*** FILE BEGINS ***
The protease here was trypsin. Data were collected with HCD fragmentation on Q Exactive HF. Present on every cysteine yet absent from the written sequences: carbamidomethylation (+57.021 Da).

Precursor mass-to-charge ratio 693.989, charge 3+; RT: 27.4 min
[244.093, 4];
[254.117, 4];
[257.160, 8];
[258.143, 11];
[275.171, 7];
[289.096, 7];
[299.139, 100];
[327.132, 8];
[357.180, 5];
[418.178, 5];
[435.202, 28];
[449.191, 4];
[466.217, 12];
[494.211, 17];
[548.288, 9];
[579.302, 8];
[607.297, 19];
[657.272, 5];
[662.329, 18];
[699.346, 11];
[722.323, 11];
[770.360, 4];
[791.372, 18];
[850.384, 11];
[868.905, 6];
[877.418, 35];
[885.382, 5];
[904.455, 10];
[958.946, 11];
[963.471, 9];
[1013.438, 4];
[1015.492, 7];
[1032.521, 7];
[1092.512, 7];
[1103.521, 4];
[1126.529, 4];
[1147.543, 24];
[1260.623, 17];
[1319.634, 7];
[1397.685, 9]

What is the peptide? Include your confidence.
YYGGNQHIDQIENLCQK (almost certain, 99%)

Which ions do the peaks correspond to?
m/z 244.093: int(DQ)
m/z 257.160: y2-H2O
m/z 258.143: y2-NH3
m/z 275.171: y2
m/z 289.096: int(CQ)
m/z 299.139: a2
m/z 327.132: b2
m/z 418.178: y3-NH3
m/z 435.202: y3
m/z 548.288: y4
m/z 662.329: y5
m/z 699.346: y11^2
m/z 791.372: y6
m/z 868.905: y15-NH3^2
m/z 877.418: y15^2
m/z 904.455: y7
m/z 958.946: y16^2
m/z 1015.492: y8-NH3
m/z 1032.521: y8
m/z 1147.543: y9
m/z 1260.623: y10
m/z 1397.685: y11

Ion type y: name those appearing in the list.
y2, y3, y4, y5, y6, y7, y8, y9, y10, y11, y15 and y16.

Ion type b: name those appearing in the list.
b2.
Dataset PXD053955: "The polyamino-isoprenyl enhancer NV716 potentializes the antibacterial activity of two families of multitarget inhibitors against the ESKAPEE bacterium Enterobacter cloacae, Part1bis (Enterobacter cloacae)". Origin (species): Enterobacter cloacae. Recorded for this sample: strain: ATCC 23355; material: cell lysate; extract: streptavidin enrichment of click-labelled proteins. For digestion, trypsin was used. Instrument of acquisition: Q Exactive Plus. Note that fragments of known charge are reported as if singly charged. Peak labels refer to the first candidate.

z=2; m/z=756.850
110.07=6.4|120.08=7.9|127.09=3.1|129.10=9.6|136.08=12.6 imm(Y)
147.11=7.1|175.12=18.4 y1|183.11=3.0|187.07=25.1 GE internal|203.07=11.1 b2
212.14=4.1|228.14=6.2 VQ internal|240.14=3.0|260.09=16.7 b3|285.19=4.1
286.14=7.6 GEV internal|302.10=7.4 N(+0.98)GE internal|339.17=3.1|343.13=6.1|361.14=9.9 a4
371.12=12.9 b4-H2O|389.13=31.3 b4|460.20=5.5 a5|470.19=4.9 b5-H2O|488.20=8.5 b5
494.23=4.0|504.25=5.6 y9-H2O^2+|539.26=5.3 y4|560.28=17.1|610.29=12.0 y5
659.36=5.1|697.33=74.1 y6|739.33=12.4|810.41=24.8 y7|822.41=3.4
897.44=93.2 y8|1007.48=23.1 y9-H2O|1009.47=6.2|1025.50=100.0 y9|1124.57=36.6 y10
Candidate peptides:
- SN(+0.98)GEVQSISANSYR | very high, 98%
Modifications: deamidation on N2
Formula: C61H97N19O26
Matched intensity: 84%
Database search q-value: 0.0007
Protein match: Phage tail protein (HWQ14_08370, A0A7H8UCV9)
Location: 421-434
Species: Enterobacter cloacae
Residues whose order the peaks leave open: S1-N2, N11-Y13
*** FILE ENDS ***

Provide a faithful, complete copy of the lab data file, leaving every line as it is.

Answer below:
The protease here was trypsin. Data were collected with HCD fragmentation on Q Exactive HF. Present on every cysteine yet absent from the written sequences: carbamidomethylation (+57.021 Da).

Precursor mass-to-charge ratio 693.989, charge 3+; RT: 27.4 min
[244.093, 4];
[254.117, 4];
[257.160, 8];
[258.143, 11];
[275.171, 7];
[289.096, 7];
[299.139, 100];
[327.132, 8];
[357.180, 5];
[418.178, 5];
[435.202, 28];
[449.191, 4];
[466.217, 12];
[494.211, 17];
[548.288, 9];
[579.302, 8];
[607.297, 19];
[657.272, 5];
[662.329, 18];
[699.346, 11];
[722.323, 11];
[770.360, 4];
[791.372, 18];
[850.384, 11];
[868.905, 6];
[877.418, 35];
[885.382, 5];
[904.455, 10];
[958.946, 11];
[963.471, 9];
[1013.438, 4];
[1015.492, 7];
[1032.521, 7];
[1092.512, 7];
[1103.521, 4];
[1126.529, 4];
[1147.543, 24];
[1260.623, 17];
[1319.634, 7];
[1397.685, 9]

What is the peptide? Include your confidence.
YYGGNQHIDQIENLCQK (almost certain, 99%)

Which ions do the peaks correspond to?
m/z 244.093: int(DQ)
m/z 257.160: y2-H2O
m/z 258.143: y2-NH3
m/z 275.171: y2
m/z 289.096: int(CQ)
m/z 299.139: a2
m/z 327.132: b2
m/z 418.178: y3-NH3
m/z 435.202: y3
m/z 548.288: y4
m/z 662.329: y5
m/z 699.346: y11^2
m/z 791.372: y6
m/z 868.905: y15-NH3^2
m/z 877.418: y15^2
m/z 904.455: y7
m/z 958.946: y16^2
m/z 1015.492: y8-NH3
m/z 1032.521: y8
m/z 1147.543: y9
m/z 1260.623: y10
m/z 1397.685: y11

Ion type y: name those appearing in the list.
y2, y3, y4, y5, y6, y7, y8, y9, y10, y11, y15 and y16.

Ion type b: name those appearing in the list.
b2.
Dataset PXD053955: "The polyamino-isoprenyl enhancer NV716 potentializes the antibacterial activity of two families of multitarget inhibitors against the ESKAPEE bacterium Enterobacter cloacae, Part1bis (Enterobacter cloacae)". Origin (species): Enterobacter cloacae. Recorded for this sample: strain: ATCC 23355; material: cell lysate; extract: streptavidin enrichment of click-labelled proteins. For digestion, trypsin was used. Instrument of acquisition: Q Exactive Plus. Note that fragments of known charge are reported as if singly charged. Peak labels refer to the first candidate.

z=2; m/z=756.850
110.07=6.4|120.08=7.9|127.09=3.1|129.10=9.6|136.08=12.6 imm(Y)
147.11=7.1|175.12=18.4 y1|183.11=3.0|187.07=25.1 GE internal|203.07=11.1 b2
212.14=4.1|228.14=6.2 VQ internal|240.14=3.0|260.09=16.7 b3|285.19=4.1
286.14=7.6 GEV internal|302.10=7.4 N(+0.98)GE internal|339.17=3.1|343.13=6.1|361.14=9.9 a4
371.12=12.9 b4-H2O|389.13=31.3 b4|460.20=5.5 a5|470.19=4.9 b5-H2O|488.20=8.5 b5
494.23=4.0|504.25=5.6 y9-H2O^2+|539.26=5.3 y4|560.28=17.1|610.29=12.0 y5
659.36=5.1|697.33=74.1 y6|739.33=12.4|810.41=24.8 y7|822.41=3.4
897.44=93.2 y8|1007.48=23.1 y9-H2O|1009.47=6.2|1025.50=100.0 y9|1124.57=36.6 y10
Candidate peptides:
- SN(+0.98)GEVQSISANSYR | very high, 98%
Modifications: deamidation on N2
Formula: C61H97N19O26
Matched intensity: 84%
Database search q-value: 0.0007
Protein match: Phage tail protein (HWQ14_08370, A0A7H8UCV9)
Location: 421-434
Species: Enterobacter cloacae
Residues whose order the peaks leave open: S1-N2, N11-Y13